Amok Collage

I layered my banana boat with cabbage leaves and gently nestled the fish over it. Thin slices of green and red bell peppers provided a colorful contrast. I fashioned a steamer out of a big pot, a metal stand and a single bamboo steamer basket I found at the market. Twenty minutes later, I could hardly stand to photograph the dish as the aromas kept compelling me to take a bite. One spoonful and the camera was forgotten. I sat cross-legged by the window, hugging my bowl and taking in its warmth and comfort. The fish was perfectly cooked, the cabbage and peppers provided texture and contrast and the herbs and spices laced everything with their subtle spell. I ate slowly, savoring each bite because apparently, you can’t have your Amok and eat it too. With a lot of will power, I hoarded up leftovers for lunch – I can hardly wait. Even without a magic carpet, I think I’m doing quite well for myself.

Amok Trei Collage

*PFB voting is now open. A big thanks to everyone who voted for me!

Amok Trei
Cambodian Steamed Coconut Fish

1 pound (450 gm) white fish fillets (e.g. cod, haddock, catfish)
Salt and pepper, to taste
1 garlic clove
1 red onion
1/2 inch fresh galangal
2 tablespoons fresh lemongrass
1 fresh red chilli
2 fresh kaffir lime leaves
1/2 teaspoon ground turmeric
2 tablespoons fish sauce
1 tablespoon sugar
1/2 teaspoon salt
13.5 oz (400 ml) coconut milk
2 banana leaves
1/2 red and green bell peppers
5-6 Napa cabbage leaves
2 Kaffir lime leaves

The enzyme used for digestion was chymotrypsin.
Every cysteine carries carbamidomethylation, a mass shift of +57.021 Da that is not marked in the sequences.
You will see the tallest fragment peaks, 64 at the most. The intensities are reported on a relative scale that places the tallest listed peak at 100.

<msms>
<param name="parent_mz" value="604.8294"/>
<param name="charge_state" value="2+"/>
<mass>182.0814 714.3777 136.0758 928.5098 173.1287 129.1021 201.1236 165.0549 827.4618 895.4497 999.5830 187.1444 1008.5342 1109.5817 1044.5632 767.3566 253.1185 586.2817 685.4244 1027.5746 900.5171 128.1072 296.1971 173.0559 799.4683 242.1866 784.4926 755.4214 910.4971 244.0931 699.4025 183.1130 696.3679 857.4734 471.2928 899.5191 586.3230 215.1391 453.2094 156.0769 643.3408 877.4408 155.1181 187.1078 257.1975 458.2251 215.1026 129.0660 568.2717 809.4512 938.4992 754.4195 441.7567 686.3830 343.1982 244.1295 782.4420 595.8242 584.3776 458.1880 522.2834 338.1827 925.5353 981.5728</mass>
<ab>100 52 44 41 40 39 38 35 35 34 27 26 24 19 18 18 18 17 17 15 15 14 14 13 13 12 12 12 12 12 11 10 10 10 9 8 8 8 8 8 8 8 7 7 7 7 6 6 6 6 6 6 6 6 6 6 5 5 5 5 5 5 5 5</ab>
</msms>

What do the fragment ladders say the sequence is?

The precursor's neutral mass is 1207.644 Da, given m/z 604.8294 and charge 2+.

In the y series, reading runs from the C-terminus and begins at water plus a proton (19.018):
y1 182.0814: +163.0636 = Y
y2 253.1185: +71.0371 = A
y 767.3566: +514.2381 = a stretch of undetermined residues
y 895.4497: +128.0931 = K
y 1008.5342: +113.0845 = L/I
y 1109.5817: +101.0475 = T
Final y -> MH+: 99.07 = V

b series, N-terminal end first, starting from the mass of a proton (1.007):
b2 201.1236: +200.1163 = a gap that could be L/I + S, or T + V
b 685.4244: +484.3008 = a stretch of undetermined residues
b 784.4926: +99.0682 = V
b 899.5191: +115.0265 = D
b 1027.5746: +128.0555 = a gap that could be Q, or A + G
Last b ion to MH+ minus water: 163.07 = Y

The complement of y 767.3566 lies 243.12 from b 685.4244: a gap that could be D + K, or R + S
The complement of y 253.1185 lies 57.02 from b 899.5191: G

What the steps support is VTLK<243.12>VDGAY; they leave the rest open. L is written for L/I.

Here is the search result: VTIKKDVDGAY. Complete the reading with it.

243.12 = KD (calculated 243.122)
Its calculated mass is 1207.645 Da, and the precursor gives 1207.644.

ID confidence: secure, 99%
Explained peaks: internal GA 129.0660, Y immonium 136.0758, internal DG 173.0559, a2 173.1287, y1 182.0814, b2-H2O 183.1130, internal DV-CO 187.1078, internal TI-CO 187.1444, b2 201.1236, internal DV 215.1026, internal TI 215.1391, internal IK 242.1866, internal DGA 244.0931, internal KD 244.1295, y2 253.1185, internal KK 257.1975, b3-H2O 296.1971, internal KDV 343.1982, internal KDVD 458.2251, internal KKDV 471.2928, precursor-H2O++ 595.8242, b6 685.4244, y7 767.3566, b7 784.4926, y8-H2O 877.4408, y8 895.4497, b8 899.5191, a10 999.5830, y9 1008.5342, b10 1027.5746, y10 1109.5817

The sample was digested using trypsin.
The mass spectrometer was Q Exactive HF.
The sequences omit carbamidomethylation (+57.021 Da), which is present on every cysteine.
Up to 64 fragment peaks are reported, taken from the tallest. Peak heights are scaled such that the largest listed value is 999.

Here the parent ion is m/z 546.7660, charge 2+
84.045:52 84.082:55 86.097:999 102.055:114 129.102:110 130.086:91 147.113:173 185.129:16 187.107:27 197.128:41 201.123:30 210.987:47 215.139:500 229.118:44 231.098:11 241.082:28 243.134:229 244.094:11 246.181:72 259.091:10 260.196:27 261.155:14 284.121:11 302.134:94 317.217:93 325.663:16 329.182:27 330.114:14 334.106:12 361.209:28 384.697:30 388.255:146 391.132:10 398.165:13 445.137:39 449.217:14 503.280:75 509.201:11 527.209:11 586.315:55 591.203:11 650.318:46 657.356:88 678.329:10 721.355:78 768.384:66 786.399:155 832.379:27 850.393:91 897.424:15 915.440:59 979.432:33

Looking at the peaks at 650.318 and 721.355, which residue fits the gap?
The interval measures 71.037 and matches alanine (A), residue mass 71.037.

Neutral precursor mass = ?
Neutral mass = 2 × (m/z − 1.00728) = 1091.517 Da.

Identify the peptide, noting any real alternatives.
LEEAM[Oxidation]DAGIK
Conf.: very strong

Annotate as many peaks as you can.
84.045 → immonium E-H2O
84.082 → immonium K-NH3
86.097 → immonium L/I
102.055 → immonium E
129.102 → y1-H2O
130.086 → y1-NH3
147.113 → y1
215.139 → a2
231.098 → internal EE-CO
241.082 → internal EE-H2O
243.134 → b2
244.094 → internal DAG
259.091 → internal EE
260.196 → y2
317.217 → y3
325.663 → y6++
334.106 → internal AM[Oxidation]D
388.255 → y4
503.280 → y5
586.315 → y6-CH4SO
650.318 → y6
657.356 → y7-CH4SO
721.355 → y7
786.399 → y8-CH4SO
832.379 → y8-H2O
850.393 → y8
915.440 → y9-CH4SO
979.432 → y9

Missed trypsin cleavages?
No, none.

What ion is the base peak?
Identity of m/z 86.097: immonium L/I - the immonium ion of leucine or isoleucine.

1. Season the fish with salt and pepper and set aside.
2. Make the kroeung: Roughly chop garlic, onion, galangal, lemongrass, chilli and lime leaves and then process to a paste with turmeric, fish sauce, sugar and salt in a food processor.
3. Add the coconut milk and blend well.
4. Transfer the mixture to a saucepan and bring it to a simmer, stirring occasionally. Lower the heat and cook until thickened, about 10 mins. Check for seasoning.
5. In the meanwhile, make the banana boats (instructions in picture below).
6. Take the coconut milk mixture off the heat and add the fish fillets.
7. Thinly slice the bell peppers.
8. Line the banana boat with roughly shredded cabbage leaves. Layer the fish and coconut milk mixture over. Arrange the bell peppers and lime leaves over the fish. Place in a steamer and steam for 25 mins.
9. Serve hot with steamed or sticky rice.

Boat Steps 1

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78 Responses to Project Food Blog Challenge 2: A taste of Cambodia in my Kitchen

  1. JJ says:

    Oops, sorry… this post is the one that says “challenge 1″ in the title but should be “challenge 2″ !!

    Best luck!

  2. I don’t think I could ever dare to tackle Cambodian cuisine. You were brave and you did a wonderful job. I love love love the colors of the photos! you sure got my vote, girl!

    • tiffintales says:

      Thanks a lot! It was not as difficult as I’d thought it would be. Love the soft cottony look of your Paskha!

  3. Wow, I’m so impressed by your entry! :) I love how you made the banana boat, so interesting and it looks like it was fun to make. Your food looks delicious and your pictures are beautiful. Great job and good luck! :)

    • tiffintales says:

      Thanks Lindsey! It was definitely fun – and don’t you love challenges where you get to eat your project after? ; )

  4. Joan Nova says:

    Excellent post. You’re sure to move to on to the third challenge!

  5. Winnie says:

    Beautiful job on challenge #2 Heena! Your coconut fish looks fantastic :)